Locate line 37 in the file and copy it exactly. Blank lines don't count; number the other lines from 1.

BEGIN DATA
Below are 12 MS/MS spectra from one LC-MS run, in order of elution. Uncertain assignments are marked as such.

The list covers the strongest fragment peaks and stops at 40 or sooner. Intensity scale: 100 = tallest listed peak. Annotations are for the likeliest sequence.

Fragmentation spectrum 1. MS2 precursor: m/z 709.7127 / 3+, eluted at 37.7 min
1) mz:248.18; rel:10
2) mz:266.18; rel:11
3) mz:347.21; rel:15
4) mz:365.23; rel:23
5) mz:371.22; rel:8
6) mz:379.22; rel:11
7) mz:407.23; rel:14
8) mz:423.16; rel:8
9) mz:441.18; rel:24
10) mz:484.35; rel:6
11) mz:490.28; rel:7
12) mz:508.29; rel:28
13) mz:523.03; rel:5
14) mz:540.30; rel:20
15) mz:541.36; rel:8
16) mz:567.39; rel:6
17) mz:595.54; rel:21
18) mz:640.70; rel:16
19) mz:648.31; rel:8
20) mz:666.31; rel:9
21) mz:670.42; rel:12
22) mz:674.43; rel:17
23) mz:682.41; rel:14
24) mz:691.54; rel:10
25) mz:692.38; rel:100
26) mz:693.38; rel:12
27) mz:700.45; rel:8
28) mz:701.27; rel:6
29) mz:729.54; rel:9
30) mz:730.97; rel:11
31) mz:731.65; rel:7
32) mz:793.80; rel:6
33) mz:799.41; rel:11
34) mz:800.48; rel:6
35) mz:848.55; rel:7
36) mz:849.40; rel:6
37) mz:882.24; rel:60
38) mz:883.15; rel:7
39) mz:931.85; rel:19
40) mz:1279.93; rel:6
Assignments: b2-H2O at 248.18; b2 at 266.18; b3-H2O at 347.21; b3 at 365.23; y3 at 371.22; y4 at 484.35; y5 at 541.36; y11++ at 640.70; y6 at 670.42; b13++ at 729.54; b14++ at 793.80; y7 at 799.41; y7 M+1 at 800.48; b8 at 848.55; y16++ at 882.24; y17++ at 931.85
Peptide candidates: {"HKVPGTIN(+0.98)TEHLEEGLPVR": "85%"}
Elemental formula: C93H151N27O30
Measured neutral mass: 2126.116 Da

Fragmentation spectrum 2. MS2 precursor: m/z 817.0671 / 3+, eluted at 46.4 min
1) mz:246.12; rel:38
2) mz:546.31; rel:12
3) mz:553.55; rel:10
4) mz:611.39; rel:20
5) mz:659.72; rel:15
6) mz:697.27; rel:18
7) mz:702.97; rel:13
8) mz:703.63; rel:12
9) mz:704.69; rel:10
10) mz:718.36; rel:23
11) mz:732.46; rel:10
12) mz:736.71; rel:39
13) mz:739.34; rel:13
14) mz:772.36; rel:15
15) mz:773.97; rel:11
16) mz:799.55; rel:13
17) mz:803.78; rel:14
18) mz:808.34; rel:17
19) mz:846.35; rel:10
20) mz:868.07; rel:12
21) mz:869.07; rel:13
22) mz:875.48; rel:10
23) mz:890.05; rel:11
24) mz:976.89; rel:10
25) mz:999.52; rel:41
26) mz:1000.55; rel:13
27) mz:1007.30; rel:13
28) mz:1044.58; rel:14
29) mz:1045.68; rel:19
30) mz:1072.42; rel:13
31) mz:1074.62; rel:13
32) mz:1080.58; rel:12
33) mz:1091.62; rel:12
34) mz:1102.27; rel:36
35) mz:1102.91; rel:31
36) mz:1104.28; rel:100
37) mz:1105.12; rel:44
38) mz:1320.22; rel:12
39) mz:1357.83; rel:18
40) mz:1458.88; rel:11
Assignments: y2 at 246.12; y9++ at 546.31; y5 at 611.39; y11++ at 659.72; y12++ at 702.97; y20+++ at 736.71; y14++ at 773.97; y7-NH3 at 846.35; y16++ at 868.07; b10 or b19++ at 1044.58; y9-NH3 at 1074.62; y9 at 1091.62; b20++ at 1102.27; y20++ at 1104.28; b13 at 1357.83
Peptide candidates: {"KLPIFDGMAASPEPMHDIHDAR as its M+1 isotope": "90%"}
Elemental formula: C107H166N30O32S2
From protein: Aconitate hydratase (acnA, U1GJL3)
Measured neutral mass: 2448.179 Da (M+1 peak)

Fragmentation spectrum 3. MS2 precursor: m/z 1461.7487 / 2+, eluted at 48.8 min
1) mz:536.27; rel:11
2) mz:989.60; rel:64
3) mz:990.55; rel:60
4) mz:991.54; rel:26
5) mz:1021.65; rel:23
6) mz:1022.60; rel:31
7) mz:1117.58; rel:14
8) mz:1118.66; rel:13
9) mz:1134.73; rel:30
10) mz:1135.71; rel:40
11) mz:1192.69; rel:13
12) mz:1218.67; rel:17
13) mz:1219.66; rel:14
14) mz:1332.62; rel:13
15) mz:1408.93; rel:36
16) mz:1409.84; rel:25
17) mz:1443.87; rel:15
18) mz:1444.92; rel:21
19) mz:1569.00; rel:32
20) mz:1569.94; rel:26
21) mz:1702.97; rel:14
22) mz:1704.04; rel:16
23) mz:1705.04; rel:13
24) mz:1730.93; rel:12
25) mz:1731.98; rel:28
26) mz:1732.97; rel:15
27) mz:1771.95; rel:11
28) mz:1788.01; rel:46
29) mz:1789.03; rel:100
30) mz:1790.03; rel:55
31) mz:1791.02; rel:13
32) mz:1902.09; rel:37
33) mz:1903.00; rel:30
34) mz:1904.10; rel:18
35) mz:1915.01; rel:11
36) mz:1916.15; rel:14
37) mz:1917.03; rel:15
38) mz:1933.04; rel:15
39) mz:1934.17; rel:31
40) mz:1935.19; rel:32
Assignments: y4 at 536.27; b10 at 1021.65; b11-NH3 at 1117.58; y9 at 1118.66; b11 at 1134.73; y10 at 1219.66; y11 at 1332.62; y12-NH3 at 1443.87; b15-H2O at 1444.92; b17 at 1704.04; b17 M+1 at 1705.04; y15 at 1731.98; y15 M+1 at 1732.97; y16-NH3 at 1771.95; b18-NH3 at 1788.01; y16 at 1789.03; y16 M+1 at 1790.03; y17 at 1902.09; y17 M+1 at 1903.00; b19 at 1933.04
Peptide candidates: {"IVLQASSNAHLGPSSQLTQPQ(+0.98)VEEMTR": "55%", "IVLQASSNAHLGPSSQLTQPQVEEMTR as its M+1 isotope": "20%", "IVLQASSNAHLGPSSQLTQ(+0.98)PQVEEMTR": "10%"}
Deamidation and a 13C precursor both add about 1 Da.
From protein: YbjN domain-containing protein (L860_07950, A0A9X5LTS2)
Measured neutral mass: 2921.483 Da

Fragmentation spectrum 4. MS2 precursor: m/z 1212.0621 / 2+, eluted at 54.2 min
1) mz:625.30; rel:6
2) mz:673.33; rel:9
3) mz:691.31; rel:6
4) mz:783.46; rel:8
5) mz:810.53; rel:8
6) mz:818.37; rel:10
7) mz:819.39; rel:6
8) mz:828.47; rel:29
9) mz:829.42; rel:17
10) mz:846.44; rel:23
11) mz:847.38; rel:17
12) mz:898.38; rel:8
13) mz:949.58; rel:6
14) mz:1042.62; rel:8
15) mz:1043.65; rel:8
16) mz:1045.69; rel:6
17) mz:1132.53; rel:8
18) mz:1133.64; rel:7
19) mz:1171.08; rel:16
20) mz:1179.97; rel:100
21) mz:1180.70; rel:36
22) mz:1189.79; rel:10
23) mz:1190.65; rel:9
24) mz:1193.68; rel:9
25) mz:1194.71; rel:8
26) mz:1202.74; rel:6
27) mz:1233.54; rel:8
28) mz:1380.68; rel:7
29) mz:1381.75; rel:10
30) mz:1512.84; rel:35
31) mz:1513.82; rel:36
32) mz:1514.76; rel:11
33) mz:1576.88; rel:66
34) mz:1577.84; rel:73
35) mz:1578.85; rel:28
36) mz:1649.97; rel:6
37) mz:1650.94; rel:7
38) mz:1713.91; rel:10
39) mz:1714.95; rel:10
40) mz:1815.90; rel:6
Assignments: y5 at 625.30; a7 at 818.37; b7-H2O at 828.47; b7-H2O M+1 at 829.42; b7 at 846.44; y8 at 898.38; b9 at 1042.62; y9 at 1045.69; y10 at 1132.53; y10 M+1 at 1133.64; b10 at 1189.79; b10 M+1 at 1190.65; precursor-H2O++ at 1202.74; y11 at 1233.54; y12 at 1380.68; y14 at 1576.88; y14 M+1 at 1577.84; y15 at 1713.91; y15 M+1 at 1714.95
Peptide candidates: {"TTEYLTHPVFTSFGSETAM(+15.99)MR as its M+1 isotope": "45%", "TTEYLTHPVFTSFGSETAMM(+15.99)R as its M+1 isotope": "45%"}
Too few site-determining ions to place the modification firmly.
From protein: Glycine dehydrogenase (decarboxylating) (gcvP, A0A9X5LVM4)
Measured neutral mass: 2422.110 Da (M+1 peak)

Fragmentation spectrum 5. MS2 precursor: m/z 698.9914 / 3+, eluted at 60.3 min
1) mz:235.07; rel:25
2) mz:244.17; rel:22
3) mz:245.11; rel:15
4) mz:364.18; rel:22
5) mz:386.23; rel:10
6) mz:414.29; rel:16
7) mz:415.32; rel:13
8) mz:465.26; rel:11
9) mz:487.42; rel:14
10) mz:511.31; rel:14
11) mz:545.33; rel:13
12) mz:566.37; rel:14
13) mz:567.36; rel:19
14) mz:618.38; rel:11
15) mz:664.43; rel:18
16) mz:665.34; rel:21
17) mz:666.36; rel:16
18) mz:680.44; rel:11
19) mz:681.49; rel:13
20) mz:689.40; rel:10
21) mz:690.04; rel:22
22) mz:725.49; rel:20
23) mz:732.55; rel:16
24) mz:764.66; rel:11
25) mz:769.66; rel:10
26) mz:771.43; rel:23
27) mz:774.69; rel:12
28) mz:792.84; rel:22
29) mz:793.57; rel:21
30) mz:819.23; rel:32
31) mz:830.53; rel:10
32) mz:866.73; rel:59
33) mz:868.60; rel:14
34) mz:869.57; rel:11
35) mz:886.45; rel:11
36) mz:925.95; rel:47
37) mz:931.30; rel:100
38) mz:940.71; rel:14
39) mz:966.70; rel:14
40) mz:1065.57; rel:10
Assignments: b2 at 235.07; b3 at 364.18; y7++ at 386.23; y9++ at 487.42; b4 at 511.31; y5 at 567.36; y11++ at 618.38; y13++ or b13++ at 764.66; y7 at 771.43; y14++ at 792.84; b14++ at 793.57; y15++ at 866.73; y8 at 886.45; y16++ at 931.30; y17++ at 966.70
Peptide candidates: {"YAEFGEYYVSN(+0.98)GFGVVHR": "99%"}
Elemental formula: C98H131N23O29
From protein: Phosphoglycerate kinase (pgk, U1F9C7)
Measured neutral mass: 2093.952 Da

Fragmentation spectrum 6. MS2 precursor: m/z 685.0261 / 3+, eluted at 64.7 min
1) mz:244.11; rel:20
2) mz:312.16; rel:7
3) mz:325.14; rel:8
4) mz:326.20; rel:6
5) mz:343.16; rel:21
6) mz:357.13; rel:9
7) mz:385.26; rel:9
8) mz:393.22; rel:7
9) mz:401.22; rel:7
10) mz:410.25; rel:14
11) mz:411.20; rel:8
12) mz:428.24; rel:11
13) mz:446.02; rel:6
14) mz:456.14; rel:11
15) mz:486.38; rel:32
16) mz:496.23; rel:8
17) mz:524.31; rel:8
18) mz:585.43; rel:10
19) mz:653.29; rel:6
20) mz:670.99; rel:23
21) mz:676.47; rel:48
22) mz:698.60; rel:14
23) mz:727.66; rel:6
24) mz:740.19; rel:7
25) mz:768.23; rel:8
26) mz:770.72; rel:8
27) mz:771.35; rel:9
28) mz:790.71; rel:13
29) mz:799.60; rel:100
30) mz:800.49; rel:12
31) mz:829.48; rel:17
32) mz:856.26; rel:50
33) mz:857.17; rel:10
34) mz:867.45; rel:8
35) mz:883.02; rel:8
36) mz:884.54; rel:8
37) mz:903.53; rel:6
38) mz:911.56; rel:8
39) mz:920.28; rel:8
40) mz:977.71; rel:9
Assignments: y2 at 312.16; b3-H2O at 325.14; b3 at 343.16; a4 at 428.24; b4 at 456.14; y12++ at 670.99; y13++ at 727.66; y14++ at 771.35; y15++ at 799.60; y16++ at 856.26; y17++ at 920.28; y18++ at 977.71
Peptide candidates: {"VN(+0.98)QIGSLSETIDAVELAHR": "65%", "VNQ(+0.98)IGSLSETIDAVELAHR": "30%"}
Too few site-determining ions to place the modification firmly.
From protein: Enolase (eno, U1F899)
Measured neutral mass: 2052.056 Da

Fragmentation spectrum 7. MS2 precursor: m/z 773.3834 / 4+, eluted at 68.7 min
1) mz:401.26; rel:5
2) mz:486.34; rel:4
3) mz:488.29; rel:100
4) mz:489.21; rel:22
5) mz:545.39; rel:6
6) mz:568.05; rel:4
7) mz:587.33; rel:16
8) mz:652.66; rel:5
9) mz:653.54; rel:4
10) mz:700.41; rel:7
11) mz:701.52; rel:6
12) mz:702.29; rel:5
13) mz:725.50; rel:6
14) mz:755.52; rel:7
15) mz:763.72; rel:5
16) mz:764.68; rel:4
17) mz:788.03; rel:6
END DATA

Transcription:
34) mz:800.48; rel:6